I also considered that perhaps the main game loop should run in its own thread. I don’t know if people do it this way or not. Though I don’t expect it would be any faster if you still have the Windows message loop going anyway.

-----

For some reason, my program is faster today even though I didn’t change anything. Today I’m getting 410 fps with only clear-beginscene-endscene-present with no geometry being rendered. Then when I comment those 4 functions out I get 900 fps. Now 900 is starting to get closer to what I’d expect, but I don’t think those 4 functions should make a difference of 500 fps with no rendering.

So it does seem like there are problems in two places. One could be the message loop, because even without clear-beginscene-endscene-present and only the fps calculation I’m only getting 900 fps (on a 2.2 GHz machine). The other problem is that those 4 functions seem to take up too much overhead. Maybe this has something to do with some DirectX setting I’m making. I’ll have to look at SDK samples more closely.

Sorry for such a long post.

[edited by - JimH on September 13, 2002 2:35:37 PM]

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How may I ask are you displaying your FPS? Perhaps its the displaying of the FPS that's causing the overhead you're looking to eliminate. And if its not the FPS, then I'd say you'll have to ditch MFC to get the extra umfff you're looking for.

Oh, and by the way, you'll eventually want to keep the clear() command out of your game loop as it's a costly process to clear the entire frame buffer. Eventually, when you get enough stuff in your scene, the clear is redundant (clearing the target buffer that is, you'll still need to clear the Zbuffer and stencil buffer if you use them).

[edited by - Bretttido on September 13, 2002 4:51:20 PM]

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JimH,

Try downloading my engine to compare to. Its 640x480x32 in windowed mode...

http://www.visi.com/~brandonb/guitest.zip

Just close down the 2 sample windows inside the app... That should give you a good sample to compare to. Its about as plain as it can be (minus the overhead of input/gui/etc.)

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QueryPerformanceCounter is the slowest of the timers under windows also its buggy.

to JimH fillrate limitations is what youre seeing, to prove this make the window 320x2240 instead of 640x480 if fps go up by quite a bit then youre fillrate bound + theres not much u can do some ideas though
1/ dont clear colour buffer (depthbuffer trick has fallen out of favour the last few years)
2/ use lesser quality everything
3/ turn off everything thats not needed eg blending
4/ make the window smaller
5/ minimize overdraw

http://uk.geocities.com/sloppyturds/gotterdammerung.html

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Well, if there is one thing you can be sure about, it’s that if you make a long public post detailing a problem you’re having, that problem will invariably turn out to be something dumb that you did.

While I was recalculating my FPS only every second, I was inadvertently displaying FPS every frame using SetWindowText(). SetWindowText() is not a cheap function. As soon as I fixed it so that I call it only once a second, the idle FPS when way up. So in a way, Bretttido was right, although MFC is not a problem. And thanks for the tip about only clearing the z-buffer. That speeds things up a lot.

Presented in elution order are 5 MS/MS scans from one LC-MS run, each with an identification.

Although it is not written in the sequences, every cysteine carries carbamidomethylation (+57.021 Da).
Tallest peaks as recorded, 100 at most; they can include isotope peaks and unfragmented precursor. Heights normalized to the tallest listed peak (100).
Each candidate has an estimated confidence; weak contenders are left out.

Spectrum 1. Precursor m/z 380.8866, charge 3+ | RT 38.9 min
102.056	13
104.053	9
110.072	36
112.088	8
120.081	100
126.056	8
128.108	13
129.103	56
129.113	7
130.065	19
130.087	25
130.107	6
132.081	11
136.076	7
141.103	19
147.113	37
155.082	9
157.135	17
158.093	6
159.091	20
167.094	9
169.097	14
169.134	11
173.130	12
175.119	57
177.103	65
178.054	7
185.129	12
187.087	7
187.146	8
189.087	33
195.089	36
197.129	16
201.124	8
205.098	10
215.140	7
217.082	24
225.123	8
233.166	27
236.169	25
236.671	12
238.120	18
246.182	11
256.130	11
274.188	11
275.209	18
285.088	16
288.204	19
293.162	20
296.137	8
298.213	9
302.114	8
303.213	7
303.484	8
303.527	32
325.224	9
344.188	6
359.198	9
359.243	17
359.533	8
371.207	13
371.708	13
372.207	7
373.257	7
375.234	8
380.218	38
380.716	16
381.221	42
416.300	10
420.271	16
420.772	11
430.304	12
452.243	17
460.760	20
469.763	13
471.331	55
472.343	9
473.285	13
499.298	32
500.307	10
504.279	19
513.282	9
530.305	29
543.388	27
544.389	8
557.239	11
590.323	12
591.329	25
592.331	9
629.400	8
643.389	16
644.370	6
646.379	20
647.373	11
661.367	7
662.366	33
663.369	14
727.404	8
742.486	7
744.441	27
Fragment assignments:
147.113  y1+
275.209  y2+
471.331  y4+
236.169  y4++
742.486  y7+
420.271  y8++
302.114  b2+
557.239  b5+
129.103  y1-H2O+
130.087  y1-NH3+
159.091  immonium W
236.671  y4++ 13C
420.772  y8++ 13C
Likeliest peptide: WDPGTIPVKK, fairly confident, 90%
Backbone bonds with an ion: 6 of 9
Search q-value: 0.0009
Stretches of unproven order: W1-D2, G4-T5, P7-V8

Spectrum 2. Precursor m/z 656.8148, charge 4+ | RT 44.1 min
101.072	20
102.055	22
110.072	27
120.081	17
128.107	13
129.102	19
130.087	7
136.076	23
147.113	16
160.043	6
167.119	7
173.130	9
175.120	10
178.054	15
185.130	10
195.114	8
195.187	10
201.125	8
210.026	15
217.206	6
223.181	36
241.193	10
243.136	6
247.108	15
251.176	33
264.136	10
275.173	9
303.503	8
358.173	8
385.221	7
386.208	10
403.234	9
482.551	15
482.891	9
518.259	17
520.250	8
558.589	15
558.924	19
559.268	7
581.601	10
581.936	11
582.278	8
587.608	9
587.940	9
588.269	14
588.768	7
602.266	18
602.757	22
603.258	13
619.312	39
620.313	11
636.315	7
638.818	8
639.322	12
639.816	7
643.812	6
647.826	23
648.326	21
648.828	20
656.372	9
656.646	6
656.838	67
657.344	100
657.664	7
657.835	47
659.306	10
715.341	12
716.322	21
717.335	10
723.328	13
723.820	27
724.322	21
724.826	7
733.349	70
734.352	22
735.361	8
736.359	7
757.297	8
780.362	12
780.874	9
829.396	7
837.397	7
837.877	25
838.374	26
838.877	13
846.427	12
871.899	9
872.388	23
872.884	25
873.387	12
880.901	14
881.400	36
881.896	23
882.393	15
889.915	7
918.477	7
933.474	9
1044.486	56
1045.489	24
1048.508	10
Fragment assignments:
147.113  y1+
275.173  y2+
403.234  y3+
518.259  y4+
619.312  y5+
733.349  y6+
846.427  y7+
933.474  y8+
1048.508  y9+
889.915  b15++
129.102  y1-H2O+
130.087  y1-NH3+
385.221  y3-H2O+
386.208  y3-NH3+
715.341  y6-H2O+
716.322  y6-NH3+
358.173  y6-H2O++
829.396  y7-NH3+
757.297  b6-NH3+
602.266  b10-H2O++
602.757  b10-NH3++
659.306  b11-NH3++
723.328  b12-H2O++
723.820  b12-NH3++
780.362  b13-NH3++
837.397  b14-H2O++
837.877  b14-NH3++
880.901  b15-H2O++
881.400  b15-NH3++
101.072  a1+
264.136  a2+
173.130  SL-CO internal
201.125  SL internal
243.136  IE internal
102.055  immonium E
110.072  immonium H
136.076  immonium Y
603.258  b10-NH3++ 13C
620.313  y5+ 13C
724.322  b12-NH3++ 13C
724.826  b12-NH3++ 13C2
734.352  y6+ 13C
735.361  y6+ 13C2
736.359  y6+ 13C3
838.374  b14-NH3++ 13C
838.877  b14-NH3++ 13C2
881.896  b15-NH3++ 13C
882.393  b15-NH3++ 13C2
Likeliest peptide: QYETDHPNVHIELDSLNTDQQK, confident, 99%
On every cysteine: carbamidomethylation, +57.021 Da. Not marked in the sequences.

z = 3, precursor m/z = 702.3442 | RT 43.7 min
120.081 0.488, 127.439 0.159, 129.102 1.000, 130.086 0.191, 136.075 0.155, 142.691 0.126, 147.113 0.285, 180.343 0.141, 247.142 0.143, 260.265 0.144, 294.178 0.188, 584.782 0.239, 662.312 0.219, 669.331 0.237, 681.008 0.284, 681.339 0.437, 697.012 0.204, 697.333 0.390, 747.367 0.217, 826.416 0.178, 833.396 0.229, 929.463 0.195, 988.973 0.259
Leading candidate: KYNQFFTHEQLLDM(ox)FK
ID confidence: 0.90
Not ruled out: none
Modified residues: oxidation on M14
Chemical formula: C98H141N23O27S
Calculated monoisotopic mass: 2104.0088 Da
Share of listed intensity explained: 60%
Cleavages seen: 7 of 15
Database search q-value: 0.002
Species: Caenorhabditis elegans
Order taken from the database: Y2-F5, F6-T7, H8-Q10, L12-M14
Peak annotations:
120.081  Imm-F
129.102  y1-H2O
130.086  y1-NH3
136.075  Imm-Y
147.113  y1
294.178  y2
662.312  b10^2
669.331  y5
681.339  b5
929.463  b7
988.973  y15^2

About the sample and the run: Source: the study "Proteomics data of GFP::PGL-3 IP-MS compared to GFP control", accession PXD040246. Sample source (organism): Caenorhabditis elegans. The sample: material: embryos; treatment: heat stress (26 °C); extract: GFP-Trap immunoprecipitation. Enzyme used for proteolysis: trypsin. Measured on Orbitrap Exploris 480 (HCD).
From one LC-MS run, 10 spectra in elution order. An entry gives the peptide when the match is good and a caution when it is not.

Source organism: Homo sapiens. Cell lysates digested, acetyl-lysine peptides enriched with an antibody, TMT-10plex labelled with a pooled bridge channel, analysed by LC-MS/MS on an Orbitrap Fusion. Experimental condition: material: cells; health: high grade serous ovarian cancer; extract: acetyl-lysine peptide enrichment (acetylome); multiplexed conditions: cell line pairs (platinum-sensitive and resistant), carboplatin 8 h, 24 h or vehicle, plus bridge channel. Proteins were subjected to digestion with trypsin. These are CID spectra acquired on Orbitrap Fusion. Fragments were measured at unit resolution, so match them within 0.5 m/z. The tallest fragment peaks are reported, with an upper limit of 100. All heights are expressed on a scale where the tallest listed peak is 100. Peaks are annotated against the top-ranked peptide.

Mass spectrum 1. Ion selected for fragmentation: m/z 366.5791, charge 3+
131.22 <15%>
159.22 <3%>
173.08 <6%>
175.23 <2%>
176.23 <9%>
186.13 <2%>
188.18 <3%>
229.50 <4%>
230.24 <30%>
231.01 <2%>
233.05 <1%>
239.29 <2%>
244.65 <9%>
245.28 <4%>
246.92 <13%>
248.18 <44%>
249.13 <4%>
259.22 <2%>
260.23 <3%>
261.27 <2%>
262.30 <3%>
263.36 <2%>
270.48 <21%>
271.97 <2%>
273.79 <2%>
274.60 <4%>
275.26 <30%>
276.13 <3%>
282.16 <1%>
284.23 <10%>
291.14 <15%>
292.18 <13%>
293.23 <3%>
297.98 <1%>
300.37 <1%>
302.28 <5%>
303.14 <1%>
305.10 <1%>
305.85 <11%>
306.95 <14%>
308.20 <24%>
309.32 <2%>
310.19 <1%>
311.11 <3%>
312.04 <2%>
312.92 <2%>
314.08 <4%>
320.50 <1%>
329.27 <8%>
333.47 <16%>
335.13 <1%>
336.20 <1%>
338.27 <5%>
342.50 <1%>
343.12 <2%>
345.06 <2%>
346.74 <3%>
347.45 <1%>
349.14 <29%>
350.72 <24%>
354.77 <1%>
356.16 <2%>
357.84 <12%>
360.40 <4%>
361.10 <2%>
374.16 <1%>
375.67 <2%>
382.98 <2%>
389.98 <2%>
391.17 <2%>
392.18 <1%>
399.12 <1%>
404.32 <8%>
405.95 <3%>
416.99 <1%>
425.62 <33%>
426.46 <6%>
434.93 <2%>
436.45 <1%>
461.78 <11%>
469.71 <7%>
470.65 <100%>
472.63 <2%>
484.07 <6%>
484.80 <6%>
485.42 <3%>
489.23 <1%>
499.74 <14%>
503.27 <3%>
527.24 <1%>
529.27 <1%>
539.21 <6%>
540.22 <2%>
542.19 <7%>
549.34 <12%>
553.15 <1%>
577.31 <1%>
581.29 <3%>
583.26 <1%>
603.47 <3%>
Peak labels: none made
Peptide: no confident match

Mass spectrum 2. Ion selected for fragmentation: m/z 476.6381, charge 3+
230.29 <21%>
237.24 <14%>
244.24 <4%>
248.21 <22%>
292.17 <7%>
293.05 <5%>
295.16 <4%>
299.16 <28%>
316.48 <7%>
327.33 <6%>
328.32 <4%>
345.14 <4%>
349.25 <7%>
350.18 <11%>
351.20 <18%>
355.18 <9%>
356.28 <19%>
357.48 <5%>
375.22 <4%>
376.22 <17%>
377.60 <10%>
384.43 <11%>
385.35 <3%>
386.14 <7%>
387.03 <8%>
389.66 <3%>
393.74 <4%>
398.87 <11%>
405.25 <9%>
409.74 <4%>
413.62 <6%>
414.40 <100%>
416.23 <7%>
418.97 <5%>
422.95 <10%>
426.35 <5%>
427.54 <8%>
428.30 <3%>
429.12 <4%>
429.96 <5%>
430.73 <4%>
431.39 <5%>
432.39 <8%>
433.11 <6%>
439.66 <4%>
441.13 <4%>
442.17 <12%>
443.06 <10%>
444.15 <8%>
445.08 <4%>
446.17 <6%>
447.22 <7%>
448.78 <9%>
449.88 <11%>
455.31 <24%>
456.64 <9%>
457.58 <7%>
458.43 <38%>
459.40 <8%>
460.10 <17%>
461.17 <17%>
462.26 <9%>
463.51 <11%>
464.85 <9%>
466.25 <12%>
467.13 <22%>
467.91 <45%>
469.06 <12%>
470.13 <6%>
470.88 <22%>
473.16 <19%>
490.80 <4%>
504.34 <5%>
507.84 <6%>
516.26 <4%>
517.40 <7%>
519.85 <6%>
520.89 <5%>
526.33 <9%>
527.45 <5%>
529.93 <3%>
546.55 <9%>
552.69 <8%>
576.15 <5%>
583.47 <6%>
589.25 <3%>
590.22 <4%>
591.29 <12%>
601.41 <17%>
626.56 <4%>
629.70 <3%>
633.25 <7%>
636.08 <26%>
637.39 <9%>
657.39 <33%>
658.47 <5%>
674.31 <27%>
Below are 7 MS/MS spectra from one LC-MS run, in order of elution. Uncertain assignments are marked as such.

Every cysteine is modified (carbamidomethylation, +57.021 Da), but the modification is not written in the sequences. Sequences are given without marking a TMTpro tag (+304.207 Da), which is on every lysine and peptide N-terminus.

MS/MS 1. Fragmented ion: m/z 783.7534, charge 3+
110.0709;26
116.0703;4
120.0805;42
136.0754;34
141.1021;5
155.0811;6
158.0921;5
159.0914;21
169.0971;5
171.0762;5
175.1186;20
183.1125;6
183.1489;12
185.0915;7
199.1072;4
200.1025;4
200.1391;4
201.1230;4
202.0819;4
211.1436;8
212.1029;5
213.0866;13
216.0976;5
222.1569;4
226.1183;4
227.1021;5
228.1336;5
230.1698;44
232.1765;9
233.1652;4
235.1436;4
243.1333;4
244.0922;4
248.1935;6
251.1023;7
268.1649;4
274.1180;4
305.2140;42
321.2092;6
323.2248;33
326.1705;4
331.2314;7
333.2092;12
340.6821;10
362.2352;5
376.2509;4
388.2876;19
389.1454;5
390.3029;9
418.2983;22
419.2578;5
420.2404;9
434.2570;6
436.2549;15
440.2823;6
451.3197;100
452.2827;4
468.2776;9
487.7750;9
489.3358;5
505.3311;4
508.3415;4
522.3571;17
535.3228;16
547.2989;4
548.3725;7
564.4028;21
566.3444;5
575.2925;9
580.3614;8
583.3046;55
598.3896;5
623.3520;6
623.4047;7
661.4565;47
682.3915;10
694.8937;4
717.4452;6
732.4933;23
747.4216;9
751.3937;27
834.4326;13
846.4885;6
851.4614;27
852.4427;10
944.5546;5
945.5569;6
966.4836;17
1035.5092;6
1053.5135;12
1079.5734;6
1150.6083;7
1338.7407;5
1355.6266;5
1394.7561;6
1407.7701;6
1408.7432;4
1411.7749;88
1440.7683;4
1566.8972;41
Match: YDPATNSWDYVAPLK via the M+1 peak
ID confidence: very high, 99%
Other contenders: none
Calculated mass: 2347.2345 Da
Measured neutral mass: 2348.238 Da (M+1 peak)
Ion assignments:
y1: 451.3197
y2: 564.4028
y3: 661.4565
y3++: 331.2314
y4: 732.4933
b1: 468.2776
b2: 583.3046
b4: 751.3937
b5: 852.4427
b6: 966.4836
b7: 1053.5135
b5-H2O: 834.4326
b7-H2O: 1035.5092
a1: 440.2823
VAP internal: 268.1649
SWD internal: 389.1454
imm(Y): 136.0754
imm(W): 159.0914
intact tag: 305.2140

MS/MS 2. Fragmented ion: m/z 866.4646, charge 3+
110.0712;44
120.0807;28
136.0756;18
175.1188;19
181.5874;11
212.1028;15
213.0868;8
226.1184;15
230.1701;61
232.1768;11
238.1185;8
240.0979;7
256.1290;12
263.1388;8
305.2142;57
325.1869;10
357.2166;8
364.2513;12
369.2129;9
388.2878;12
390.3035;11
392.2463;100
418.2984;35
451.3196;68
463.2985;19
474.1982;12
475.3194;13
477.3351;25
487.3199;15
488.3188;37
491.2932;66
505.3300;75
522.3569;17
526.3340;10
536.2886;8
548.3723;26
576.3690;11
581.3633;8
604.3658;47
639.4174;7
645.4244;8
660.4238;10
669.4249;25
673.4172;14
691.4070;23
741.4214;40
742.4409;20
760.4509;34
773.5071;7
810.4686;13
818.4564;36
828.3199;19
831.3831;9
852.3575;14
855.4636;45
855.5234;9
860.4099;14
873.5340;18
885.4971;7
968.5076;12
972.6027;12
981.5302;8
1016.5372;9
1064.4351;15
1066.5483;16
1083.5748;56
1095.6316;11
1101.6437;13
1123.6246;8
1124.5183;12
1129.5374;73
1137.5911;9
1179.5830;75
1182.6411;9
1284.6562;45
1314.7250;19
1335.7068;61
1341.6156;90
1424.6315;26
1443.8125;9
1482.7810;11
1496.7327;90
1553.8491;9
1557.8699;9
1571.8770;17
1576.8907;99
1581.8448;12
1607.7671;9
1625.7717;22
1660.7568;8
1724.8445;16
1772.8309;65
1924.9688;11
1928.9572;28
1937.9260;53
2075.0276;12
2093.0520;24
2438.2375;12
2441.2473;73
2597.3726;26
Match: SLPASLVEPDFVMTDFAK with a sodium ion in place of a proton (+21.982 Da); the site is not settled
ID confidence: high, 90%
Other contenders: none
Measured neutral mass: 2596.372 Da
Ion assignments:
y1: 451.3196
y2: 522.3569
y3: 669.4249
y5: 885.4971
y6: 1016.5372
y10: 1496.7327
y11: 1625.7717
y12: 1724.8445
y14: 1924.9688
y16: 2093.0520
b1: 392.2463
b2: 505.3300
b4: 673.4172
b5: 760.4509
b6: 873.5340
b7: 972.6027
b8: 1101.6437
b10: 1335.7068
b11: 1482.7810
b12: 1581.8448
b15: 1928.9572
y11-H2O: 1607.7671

But I still think there is something not quite right about the time it takes me to do beginscene-endscene-present with no rendering, so I’ll be looking into that more next. I don’t get near the 3700 that JoeyBlow2 gets when those are being called.

Zedzeek, fillrate is not a problem because what I’m trying to do is get a fast FPS with no rendering at all. I did that just to identify other mistakes I might have. It seems to me that just beginscene-endscene-present was a problem with no rendering.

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Actually, I’ve just realized that the slowdown is in the call to Present() and it’s only due to the copying that occurs from the buffer to the window in windowed mode. So all problems solved. Sorry for the dumb mistake, but thanks for the replies because they were helpful and I did get stuff out if them.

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quote:

Oh, and by the way, you''ll eventually want to keep the clear() command out of your game loop as it''s a costly process to clear the entire frame buffer. Eventually, when you get enough stuff in your scene, the clear is redundant (clearing the target buffer that is, you''ll still need to clear the Zbuffer and stencil buffer if you use them).



I''d like a little more information on this, please. Won''t the frame buffer have random garbage in it if you do not clear it?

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It will, but you won't see it because your scene has replaced it all.

If you render enough stuff (terrain, sky, etcetera), you'll end up filling the entire frame buffer with your rendered scene. In other words, there's not a pixel that won't be rendered on, and therefore, all the random stuff will be replaced by your scene.

If I rendered some terrain filling the bottom half of the screen, for instance, you'd see the terrain in the bottom half, and lots of random garbage in the top half of the screen. However, if I rendered my terrain in the bottom half and some sky in the top half, the sky's pixels will have replaced the garbage pixels. Ergo, no need to clear.

[edited by - Bas Paap on September 15, 2002 2:47:26 PM]